Passive and Active Forces
When students are asked to identify the forces acting on a book sitting on a table, some fraction of students will say it's only gravity pulling the book down. The table, they might argue, doesn't push up on the book. The table simply gets in the way–it blocks the book from falling.
One way of making sense of this is that students think of forces as pushes and pulls. In order for something to push or pull, then, it has to be active in some way. For example, you expect to see a person straining their muscles to push or pull. You expect to see a spring being compressed or stretched when it pushes or pulls. The table, students might think, can't actively push or pull, so it can't be exerting a force.
Here students seem to have the wrong idea, so we might tempted to think "forces as active" as a misconception, causing students to think that the table doesn't exert forces. From that view, we'd want to change the students' conception of force, so that they would understand why a table does exert a force. Here are four reasons not to think this.
Reasons #1 Not to think of this as a misconception
Wrong answers are not necessarily indicators of bad ideas. John Clement, for example, saw in students' notion of active force a quite productive idea. So instead of trying to change students' conception of force, John set out to help students to "see" the table as being alive and active. His instructional strategy aimed to help student see the table as a "springy" surface that just happens to be very stiff. In this case, it wasn't the conception of force that needed refining, it was the conception of table.
Reason #2 Not to think of this as a misconception
Ways of thinking you don't like now are often the ways of thinking you'll want back later. From an introductory physics perspective, we want students to think about surfaces exerting normal forces. So if they don't think of tables as exerting forces, that's a problem. But the truth is, later we'll want physics students to think of surfaces as merely constraints upon motion. So if students think of surfaces as blocking motion, that's (kind of) exactly how we want them thinking about it. So, what was once a misconception has suddenly become sophisticated.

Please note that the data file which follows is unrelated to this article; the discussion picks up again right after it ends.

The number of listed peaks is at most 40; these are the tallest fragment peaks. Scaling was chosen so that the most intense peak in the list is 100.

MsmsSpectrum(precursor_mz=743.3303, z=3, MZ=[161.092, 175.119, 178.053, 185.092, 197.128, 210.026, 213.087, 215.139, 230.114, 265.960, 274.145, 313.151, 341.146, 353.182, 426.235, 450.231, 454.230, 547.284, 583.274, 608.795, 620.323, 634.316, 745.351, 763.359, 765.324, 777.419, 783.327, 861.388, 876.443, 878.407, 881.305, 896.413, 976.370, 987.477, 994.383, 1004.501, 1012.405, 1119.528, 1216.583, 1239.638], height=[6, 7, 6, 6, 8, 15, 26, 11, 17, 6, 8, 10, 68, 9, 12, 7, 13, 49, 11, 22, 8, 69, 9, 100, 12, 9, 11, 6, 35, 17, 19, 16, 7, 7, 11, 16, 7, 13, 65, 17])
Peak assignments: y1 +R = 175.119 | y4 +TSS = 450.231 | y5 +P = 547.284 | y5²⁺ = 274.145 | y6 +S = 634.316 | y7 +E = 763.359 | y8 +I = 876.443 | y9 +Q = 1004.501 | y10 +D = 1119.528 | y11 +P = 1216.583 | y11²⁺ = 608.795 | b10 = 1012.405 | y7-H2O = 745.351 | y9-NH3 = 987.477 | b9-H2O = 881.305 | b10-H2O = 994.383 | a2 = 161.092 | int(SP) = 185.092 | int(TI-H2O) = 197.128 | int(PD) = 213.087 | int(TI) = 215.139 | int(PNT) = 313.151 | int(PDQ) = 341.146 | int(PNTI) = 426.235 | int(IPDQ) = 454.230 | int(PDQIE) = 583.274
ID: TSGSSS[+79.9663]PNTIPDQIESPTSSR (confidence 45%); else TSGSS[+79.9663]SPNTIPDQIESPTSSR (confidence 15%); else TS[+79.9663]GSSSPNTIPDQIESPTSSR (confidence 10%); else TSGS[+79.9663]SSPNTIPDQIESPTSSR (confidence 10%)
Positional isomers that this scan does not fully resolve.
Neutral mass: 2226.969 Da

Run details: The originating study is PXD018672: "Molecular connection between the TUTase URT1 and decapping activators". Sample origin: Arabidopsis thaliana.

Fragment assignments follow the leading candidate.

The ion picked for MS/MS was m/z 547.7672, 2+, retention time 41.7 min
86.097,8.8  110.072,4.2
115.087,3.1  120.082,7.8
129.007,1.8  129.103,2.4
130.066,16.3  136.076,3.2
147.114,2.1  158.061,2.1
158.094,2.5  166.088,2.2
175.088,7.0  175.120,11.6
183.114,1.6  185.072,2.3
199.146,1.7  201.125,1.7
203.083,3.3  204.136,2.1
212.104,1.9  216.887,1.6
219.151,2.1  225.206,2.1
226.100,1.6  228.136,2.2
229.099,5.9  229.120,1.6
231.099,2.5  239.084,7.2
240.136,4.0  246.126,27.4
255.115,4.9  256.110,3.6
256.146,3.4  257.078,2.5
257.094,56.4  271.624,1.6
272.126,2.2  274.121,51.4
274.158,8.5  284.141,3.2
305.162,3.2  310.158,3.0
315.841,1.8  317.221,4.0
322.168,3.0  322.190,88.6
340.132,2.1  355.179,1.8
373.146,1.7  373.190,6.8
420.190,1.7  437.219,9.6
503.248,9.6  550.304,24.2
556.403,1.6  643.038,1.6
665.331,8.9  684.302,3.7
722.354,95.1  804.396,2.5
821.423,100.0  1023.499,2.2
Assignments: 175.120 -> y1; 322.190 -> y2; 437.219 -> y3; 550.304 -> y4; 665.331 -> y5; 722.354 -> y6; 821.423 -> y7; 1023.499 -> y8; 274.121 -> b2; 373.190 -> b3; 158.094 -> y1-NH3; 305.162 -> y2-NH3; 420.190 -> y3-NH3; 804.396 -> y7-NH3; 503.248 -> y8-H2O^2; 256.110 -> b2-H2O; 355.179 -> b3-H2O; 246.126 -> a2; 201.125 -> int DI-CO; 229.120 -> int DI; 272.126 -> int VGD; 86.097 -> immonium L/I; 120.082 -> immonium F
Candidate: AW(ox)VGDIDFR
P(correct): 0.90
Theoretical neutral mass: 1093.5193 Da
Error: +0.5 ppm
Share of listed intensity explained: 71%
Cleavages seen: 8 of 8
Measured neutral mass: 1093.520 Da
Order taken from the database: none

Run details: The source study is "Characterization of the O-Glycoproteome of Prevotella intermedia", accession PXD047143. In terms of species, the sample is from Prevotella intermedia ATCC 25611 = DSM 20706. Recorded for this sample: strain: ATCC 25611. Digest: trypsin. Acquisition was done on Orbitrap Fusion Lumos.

Reason #3 Not to think of this as a misconception
Force is not a singular concept, and neither are students conceptions of it singular. Force is more of an explanatory framework. There are many bits and pieces that have to come together. The only reason it makes sense to think of the table as exerting a force on the book is once you've put all the pieces in place.
To put this more clearly, thinking of the table has exerting a force has a lot to do with having a commitment to the notion of equilibrium and a commitment to the notion of net force as a explanation for equilibrium. So, what seems like a question about force is really a question that about a person's level of commitment to a whole framework. Included in that framework is ideas that interconnect the ideas of force, net force, and equilibrium.
Reason #4 Not to think of this as a misconception
Concepts and language are not the same. If you don't mention anything about force, and ask, "What's holding the book up?", every child and student will say the table is holding the book up. So even though they don't think that the word "force" should describe what the table does, students DO think that the table is interacting with the book. From this perspective, students have the right idea, they just don't think the word force should apply.
The Big Idea
I think my point is this. It's fine to think about misconceptions, as long as it doesn't stop you from doing the kinds of thing I just did.
What did I do?
- First, with the help of John Clement, I spent time thinking about the potential productivity of students' prior knowledge and how I might capitalize on that for classroom learning.
- Second, I tried to see connections between what students know now, and what kinds of knowing I might expect them to know soon (and also down the line).
- Third, I thought about all of the ideas that students would need to have in place, and resisted the temptation to think of the problem as simple application of isolated knowledge
- Fourth, I spent time thinking about what the ideas students have, and resisted the temptation to evaluate students' ideas based on vocabulary alone.